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Hello from China and my short story

Discussion in 'Greetings and Introductions' started by Confucius, Jan 16, 2017.

  1. Confucius

    Confucius Prediabetes · Member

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    Greetings everyone. I am from China but I studied in the UK, so I always consider it my second hometown. :)

    A few weeks ago, I started to feel really bad. Routines were the same every day, but I woke up in the morning with dry eyes and a bitter-taste mouth. After breakfast, I felt very tired and my heart was beating strangely. Then, after lunch, more pees. And then, no more sound sleep at night. Pee pee and pee. A couple weeks later, my feet and hands sometimes felt numbness and that tingling thing. I knew I had to visit a doctor.

    Overall, I'd say I'm quite fit. 1.78 meters tall with a BMI of 21. I do exercise once or twice a day with dumbbells and kettlebells. I eat lots of vegetables. I also eat one or two apples or one banana a day. I can't even imagine I could be diabetic.

    In China, we don't have GPs. We go to a hospital and bet we will have luck to have a good doctor to see our problems.

    After I spent two full days at the hospital (most time waiting for results) and many blood and urine tests, she decides I am not diabetic: Fasting blood sugar at 6.65 mmol/L and HbA1C at 5.9%. All other tests show my blood sugar is normal (but I suspect the results!!) When I suggest to her that maybe I'm prediabetic she looks puzzled. Maybe she's not trained to give advice to people developing a serious condition. No surprise to me at all. I know how our doctors work! ;)

    Anyway, I decide to take things back into my own hands and start to fight it combining lifestyle change. I bought a meter (Onetouch Ultra Easy. Unfortunately, we don't have the latest meters here) and started to monitor my blood sugar since yesterday.

    Things seem to be good (my readings are constantly between 4.4-6.2 mmol/L, until this afternoon my two-hour after lunch reading spikes to 7.5 mmol/L and spirals to 3.1 mmol/L after 30-minute exercise. I'm sure I have no hypoglycemia and I'm still full of energy. I'm also well-hydrated. So the readings lead me to think all my previous readings could be inaccurate!!!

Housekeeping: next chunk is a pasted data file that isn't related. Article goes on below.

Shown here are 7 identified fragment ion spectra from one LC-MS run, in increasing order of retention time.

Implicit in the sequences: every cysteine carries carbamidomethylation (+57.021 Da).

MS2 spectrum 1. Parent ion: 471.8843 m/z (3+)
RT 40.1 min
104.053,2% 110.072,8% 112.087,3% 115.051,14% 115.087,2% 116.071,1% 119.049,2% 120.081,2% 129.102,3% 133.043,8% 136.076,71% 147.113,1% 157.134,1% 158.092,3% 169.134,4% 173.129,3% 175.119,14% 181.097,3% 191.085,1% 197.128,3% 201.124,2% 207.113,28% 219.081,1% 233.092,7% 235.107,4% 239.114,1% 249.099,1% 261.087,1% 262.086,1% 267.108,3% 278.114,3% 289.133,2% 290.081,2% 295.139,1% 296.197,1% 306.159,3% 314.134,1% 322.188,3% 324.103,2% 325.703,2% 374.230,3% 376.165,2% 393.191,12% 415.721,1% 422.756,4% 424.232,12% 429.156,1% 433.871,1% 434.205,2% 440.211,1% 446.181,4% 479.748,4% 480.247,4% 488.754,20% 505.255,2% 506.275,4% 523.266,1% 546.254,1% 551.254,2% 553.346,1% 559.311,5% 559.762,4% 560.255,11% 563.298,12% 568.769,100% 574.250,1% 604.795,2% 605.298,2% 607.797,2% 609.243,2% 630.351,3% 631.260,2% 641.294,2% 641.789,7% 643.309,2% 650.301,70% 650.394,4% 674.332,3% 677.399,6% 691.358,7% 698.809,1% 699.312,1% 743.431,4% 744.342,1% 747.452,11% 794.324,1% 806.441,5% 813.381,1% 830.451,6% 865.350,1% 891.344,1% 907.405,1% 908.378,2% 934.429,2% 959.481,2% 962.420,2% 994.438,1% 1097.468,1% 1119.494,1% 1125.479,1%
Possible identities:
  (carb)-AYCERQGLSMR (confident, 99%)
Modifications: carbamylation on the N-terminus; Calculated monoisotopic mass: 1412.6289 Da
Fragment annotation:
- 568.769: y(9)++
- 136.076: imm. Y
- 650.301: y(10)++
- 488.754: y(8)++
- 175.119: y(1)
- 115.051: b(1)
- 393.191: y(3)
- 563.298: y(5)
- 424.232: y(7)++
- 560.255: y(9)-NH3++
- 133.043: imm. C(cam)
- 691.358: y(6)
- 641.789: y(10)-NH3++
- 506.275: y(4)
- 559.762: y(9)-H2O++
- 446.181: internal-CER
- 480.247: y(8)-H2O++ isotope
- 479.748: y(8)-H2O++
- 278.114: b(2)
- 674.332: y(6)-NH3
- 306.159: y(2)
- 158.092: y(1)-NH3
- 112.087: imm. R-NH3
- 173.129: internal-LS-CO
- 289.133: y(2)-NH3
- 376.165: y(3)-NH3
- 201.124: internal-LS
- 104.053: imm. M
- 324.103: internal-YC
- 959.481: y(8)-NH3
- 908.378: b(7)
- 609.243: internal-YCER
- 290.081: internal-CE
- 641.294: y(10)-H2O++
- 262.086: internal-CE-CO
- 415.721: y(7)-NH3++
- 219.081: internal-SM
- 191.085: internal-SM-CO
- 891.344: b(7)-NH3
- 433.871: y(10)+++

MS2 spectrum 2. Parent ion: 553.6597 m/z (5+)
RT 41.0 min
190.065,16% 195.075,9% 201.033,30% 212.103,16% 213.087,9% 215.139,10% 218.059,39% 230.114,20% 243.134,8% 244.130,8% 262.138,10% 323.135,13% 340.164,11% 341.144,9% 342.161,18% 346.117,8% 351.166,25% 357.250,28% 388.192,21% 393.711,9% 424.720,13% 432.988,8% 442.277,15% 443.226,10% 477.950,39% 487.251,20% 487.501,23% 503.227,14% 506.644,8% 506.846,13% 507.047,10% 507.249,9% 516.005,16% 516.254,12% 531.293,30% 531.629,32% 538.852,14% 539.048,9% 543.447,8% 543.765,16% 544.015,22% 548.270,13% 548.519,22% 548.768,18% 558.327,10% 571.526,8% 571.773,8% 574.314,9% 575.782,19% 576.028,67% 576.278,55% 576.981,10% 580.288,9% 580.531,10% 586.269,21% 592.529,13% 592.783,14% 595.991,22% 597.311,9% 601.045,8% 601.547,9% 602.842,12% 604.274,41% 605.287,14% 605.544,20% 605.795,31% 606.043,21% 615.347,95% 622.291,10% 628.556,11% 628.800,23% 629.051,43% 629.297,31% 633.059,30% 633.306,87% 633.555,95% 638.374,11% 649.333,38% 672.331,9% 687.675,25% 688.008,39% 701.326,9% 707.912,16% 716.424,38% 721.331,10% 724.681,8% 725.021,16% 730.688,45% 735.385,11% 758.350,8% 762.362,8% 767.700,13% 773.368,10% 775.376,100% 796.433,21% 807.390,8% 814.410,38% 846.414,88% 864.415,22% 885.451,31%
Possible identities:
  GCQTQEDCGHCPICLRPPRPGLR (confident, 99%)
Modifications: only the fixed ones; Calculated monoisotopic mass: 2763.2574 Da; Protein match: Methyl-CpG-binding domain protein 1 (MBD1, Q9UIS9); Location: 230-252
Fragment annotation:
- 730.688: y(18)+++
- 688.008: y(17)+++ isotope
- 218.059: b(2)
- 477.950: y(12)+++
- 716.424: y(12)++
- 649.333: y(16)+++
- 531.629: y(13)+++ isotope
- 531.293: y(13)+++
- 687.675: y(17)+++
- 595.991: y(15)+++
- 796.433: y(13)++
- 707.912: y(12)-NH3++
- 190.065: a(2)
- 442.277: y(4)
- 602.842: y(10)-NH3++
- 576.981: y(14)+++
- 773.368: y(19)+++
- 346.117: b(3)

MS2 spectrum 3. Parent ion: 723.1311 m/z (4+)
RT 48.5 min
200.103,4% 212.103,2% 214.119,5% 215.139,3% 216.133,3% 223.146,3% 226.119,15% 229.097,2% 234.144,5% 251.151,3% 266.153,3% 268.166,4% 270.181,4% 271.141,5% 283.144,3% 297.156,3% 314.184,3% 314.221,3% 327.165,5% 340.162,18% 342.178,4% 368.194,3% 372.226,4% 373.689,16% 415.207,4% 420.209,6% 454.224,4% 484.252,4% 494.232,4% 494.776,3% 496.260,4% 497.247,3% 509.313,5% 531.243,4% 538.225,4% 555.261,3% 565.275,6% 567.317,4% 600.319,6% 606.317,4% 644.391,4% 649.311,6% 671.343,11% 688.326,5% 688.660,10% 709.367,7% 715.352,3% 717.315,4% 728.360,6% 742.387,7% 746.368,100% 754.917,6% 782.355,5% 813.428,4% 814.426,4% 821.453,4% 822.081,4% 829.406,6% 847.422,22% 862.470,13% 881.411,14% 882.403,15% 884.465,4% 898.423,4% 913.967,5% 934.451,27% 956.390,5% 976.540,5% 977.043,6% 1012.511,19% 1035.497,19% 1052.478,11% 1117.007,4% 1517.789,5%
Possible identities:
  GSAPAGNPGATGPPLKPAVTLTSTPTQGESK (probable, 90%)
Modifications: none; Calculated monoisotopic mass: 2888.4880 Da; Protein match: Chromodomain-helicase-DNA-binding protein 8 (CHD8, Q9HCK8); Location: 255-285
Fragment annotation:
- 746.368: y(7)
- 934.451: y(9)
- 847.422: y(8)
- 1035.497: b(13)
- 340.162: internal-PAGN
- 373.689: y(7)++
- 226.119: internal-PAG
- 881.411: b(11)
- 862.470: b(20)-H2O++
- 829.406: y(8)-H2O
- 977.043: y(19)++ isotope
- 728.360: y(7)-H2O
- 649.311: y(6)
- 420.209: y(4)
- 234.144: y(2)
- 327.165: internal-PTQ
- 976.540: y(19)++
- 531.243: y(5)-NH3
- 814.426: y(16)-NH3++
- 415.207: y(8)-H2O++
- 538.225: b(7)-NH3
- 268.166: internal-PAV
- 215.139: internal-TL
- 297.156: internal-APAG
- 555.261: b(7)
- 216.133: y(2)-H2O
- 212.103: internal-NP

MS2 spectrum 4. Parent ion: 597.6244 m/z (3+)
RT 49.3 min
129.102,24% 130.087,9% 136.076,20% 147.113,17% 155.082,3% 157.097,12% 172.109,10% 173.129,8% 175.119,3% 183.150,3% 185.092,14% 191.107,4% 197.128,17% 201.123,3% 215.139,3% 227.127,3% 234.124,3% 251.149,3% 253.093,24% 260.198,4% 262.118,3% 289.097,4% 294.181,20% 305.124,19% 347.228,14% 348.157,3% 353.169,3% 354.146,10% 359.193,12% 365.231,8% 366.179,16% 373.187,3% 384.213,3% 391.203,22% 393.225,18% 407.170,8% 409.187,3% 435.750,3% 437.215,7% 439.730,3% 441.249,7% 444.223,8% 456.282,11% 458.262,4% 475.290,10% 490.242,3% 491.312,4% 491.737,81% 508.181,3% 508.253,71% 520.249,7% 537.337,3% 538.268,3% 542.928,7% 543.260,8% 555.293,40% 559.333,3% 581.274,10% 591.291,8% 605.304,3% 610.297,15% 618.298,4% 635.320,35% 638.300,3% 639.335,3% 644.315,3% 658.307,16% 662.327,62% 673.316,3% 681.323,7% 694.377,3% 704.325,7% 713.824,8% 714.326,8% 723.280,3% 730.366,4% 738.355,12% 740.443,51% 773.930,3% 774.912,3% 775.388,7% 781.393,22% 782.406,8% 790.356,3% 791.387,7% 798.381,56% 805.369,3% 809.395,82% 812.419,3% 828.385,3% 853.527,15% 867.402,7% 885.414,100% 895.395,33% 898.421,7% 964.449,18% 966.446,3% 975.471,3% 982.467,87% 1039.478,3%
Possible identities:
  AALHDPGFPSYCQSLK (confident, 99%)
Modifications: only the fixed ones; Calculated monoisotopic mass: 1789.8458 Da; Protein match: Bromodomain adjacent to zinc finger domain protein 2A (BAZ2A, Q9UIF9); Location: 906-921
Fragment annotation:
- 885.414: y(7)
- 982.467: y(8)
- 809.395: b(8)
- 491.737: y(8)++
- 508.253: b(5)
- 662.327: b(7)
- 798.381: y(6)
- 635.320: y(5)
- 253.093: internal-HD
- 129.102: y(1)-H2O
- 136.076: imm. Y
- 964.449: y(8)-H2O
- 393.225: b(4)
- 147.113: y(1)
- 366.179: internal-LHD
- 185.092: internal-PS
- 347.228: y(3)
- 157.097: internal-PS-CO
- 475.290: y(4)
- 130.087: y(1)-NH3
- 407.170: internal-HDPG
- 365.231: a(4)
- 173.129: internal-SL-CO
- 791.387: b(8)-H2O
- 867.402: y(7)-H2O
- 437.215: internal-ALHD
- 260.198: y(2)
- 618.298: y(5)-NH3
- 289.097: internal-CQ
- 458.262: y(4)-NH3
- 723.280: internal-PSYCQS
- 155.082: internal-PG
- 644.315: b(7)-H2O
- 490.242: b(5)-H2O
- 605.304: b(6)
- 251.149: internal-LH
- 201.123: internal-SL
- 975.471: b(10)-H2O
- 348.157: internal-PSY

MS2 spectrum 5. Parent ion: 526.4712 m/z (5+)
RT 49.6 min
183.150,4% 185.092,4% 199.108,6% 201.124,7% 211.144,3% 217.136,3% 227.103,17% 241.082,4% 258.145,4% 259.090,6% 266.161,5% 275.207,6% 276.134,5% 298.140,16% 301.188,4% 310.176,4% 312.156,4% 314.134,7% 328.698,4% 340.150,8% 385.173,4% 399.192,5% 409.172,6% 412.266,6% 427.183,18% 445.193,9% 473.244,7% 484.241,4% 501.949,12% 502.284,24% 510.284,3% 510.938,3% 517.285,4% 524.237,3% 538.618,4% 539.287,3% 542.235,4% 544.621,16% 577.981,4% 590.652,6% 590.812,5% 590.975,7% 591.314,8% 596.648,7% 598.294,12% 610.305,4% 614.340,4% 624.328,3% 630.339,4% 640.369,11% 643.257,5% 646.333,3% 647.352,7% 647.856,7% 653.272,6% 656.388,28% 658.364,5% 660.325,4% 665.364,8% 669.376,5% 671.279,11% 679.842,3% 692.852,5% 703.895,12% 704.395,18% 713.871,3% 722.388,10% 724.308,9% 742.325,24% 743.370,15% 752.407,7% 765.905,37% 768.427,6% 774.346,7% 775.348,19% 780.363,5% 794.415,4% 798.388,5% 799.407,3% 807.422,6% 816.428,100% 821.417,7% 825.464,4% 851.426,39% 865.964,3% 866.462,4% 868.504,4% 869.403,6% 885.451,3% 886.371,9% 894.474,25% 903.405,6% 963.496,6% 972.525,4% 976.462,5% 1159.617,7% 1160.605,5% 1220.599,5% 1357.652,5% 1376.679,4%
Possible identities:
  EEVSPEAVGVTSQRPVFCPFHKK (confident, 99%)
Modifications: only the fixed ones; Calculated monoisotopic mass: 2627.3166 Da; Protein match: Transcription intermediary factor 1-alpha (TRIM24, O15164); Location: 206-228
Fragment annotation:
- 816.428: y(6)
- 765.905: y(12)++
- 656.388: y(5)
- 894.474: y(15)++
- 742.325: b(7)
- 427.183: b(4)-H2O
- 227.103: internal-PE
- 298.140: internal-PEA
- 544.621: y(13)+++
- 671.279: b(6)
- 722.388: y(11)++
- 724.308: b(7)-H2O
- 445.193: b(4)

I searched online and found some articles saying OneTouch meters could be 30% lower than the real reading. If so, 3.1 mmol/L could be over 4 mmol/L and my previous 'normal' range of 4.4-6.2 could be 5.72-8.06 mmol/L!! That's very very scary because they are misleading me.

    Maybe I'll start a new thread in a relevant forum to ask how people interpret their meter results. But for now, if any of you have similar experiences or would like to share your insights, I'd really appreciate it. :)

    For now, I'll have to go to a Johnson & Johnson's care centre and have my meter tested or calibrated. That'll be a 10+ mile trip. In China, they don't send out free calibration fluid to end users outside Shanghai where it is based. :(
     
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  2. Robinredbreast

    Robinredbreast Type 1 · Oracle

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  3. CherryAA

    CherryAA Type 2 · Well-Known Member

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    Whether or not you have diabetes, the dietary information on here is sound regarding general health, so there is no reason why you cannot amend your diet in any event and looking at the various research on offer, the chances are that whatever si actually causing your symptoms, it is unlikely to get worse from eating a better, lower carb diet !